Wildlife Rescue   By Angela Wilkes

Reviewed by Bill Bradbeer

Wildlife committee chair, Angela Wilkes, has published a substantial handbook for the rescue of wild animals suffering from wounds, injuries, poisoning, disease, starvation, abandonment etc. as well as those animals trapped by natural or man made hazards.  It is aimed at the general public and presents a range of recurring themes:  When to act?  When not to act?  What to do?  What not to do?  What is legal and what is not?  Essentially the unqualified person is allowed to administer first aid to an injured animal and for each type of animal the book gives first aid instructions and the suggested composition of a casualty kit.  Where appropriate a single-page first aid procedure mirrors that for human casualties as an A, B, C (and D) guide: Airways, Breathing, Circulation and Do’s and Don’ts.  The rescuer should then seek instructions from one of the listed centres of first call, without delay, and may then become committed to delivering the casualty to a local animal hospital or rehabilitation centre.  The book lists 113 of the more established ones in the United Kingdom, but the author estimates that there are more than 700 specialist wildlife hospital treatment centres in England and Wales alone.

Almost the whole of the book comprises seven comprehensive chapters on different classes of wildlife.  The life-style of hedgehogs makes them particularly vulnerable to accidental contact with suburban man, while their bumbling gait and taste for slugs and beetles makes them something of a favoured  resident (there are not many ground-nesting birds in Dulwich), so they get the first chapter.  Garden birds and water birds get the next two, there is one on foxes and another which covers a mixed bag of 17 species which comprise rodents, rabbits, hares, shrews and moles.  Badgers merit their own chapter and everything else goes into Chapter 7, which is described as “Rescuing the Rest, from Stags to Stag Beetles”.  Each of these chapters starts off with factual information about the animal, such as estimated population, distribution, habitat, identification, breeding, feeding, territory, the Law, problems caused by hazards, the animal diseases affecting human health, other diseases, internal and external parasites.  Anecdotes about successful rescues are included, although success may be partial, in that recovery may not permit the return of the animal to the wild.  However injury often requires euthanasia.  Invertebrates get the simplest attention; rescue usually involves nothing more than the transfer of displaced animals to a place of safety.

This is not just a book for the compassionate minority who are willing and able to devote time and money to animal rescue.  It provides food for thought for anyone with an interest in the natural world.  Highly controversial opinions exist in the field of conservation and failure to reach some level of consensus weakens the impact of conservationists. Foxes arouse mixed emotions in Britain and Angela Wilkes shows a particular soft spot for them in Chapter 4, in which she reports that 80% of surveyed householders in Greater London were pleased to see foxes in their gardens.  Fox cubs are undoubtedly cute, furry and apparently cuddly and even deemed to be a suitable model for soft toys.  In contrast, I am one of those who have viewed with horror the rise of the suburban fox, of which those in Dulwich seem to be a mangy, scrounging, quarrelsome and disease-ridden apology for their rural ancestors.  Our first fox, more than twenty years ago, was a splendid beast, but I attribute their subsequent population boom to failures in garbage disposal on the part of the public, to food dropped in public places or even left in fox-accessible litter bins and to the feeding of foxes in gardens.  The population grows, becomes overcrowded, is inadequately accommodated, territories contract and diseases and parasites spread, with consequences for humans and their domestic animals.  I identify the occurrence of  Toxicara canis eggs in the faeces of  foxes and the potential of foxes to spread rabies, in an outbreak, as my main public health concerns.  Zero tolerance would seem to be appropriate for those of us who wish to have gardens safe for small children.  I am relieved to see that the book recommends feeding only in the case of foxes undergoing rehabilitation.  Any proposal to reduce an animal population in Britain seems to throw local and national government into frozen inactivity, lest the electorate be offended.  In Dulwich, the Estates Governors are not believed to go in fear of electoral defeat and thus might be open to persuasion to appoint a keeper with the remit of achieving a sustainable balance of species here!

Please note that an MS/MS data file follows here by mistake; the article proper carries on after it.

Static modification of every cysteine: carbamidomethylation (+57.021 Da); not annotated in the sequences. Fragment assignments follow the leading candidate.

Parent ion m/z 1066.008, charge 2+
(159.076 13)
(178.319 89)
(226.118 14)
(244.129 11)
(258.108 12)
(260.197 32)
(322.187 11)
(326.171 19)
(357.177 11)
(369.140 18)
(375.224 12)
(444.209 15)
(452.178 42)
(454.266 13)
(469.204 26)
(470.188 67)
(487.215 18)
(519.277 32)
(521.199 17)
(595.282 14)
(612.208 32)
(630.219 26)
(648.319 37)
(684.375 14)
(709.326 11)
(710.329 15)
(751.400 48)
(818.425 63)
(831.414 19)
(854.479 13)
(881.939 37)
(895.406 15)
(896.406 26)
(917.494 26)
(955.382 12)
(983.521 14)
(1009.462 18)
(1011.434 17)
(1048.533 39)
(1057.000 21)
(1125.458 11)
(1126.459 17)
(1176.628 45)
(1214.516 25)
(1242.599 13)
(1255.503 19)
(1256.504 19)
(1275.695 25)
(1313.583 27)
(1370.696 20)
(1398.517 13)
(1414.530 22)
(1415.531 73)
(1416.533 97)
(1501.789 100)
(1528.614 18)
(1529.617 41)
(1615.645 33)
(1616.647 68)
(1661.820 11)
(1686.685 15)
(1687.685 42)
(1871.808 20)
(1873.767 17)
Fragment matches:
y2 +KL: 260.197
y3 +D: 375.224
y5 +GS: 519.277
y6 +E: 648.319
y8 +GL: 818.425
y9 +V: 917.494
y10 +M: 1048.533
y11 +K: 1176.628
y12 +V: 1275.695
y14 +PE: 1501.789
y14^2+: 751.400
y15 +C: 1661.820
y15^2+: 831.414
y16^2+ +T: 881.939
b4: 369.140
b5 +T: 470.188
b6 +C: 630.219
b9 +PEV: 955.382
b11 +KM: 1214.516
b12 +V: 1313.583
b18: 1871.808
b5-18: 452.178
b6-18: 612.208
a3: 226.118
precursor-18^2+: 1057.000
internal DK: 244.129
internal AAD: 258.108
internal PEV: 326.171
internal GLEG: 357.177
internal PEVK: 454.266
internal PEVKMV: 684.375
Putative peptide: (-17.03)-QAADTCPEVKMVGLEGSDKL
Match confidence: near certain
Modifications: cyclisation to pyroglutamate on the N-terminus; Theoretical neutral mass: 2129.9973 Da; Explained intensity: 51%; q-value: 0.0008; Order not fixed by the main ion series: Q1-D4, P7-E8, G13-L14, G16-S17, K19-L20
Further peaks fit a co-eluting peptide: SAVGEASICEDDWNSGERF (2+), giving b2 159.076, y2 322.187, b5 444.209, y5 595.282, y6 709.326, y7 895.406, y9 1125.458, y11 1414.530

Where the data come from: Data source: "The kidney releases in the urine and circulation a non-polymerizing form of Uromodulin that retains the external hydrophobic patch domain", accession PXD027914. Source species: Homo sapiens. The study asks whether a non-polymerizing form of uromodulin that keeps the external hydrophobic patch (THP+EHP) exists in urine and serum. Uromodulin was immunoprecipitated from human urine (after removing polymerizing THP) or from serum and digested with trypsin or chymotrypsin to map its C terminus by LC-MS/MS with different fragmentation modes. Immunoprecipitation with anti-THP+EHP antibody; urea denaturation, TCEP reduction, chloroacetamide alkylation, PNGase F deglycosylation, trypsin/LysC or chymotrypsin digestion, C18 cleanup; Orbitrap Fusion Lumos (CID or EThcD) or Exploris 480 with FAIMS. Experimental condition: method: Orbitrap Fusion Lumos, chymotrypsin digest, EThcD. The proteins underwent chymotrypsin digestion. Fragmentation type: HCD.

The book is generally well balanced and written with a light touch.  It is both a good read and a standard source for action and reference with a well-prepared index.  A glossary is included and most of the numerous illustrations are both amusing and informative.

Wildlife Rescue (256pp.) is published by Broadcast Books, Bristol, in soft back at £15.95

Go to top